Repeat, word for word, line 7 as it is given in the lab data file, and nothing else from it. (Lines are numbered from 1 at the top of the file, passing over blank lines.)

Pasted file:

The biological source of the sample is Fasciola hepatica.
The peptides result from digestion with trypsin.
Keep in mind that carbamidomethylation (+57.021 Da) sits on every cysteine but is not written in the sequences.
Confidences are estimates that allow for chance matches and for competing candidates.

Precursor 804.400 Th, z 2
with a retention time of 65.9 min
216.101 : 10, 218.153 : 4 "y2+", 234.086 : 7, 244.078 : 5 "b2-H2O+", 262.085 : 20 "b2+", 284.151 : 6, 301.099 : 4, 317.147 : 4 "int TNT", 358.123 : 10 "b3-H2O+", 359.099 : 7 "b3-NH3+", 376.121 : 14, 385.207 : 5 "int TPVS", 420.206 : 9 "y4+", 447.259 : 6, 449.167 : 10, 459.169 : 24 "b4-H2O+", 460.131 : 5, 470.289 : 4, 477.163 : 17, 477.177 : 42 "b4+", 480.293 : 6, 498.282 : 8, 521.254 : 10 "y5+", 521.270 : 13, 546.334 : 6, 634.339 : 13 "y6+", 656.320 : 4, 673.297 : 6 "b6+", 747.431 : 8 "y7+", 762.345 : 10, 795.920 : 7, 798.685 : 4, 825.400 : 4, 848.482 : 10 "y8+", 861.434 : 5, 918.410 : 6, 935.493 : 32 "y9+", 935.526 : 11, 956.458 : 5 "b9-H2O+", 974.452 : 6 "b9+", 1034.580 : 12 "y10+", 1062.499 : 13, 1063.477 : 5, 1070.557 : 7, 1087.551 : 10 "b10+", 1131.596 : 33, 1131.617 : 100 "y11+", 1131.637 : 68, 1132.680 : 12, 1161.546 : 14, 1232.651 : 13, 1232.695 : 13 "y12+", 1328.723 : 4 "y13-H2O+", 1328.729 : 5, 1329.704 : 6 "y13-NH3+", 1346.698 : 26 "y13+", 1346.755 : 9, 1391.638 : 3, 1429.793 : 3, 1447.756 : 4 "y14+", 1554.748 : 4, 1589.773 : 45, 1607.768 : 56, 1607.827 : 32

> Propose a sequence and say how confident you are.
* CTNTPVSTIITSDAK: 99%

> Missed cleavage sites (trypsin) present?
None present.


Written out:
216.101 : 10, 218.153 : 4 "y2+", 234.086 : 7, 244.078 : 5 "b2-H2O+", 262.085 : 20 "b2+", 284.151 : 6, 301.099 : 4, 317.147 : 4 "int TNT", 358.123 : 10 "b3-H2O+", 359.099 : 7 "b3-NH3+", 376.121 : 14, 385.207 : 5 "int TPVS", 420.206 : 9 "y4+", 447.259 : 6, 449.167 : 10, 459.169 : 24 "b4-H2O+", 460.131 : 5, 470.289 : 4, 477.163 : 17, 477.177 : 42 "b4+", 480.293 : 6, 498.282 : 8, 521.254 : 10 "y5+", 521.270 : 13, 546.334 : 6, 634.339 : 13 "y6+", 656.320 : 4, 673.297 : 6 "b6+", 747.431 : 8 "y7+", 762.345 : 10, 795.920 : 7, 798.685 : 4, 825.400 : 4, 848.482 : 10 "y8+", 861.434 : 5, 918.410 : 6, 935.493 : 32 "y9+", 935.526 : 11, 956.458 : 5 "b9-H2O+", 974.452 : 6 "b9+", 1034.580 : 12 "y10+", 1062.499 : 13, 1063.477 : 5, 1070.557 : 7, 1087.551 : 10 "b10+", 1131.596 : 33, 1131.617 : 100 "y11+", 1131.637 : 68, 1132.680 : 12, 1161.546 : 14, 1232.651 : 13, 1232.695 : 13 "y12+", 1328.723 : 4 "y13-H2O+", 1328.729 : 5, 1329.704 : 6 "y13-NH3+", 1346.698 : 26 "y13+", 1346.755 : 9, 1391.638 : 3, 1429.793 : 3, 1447.756 : 4 "y14+", 1554.748 : 4, 1589.773 : 45, 1607.768 : 56, 1607.827 : 32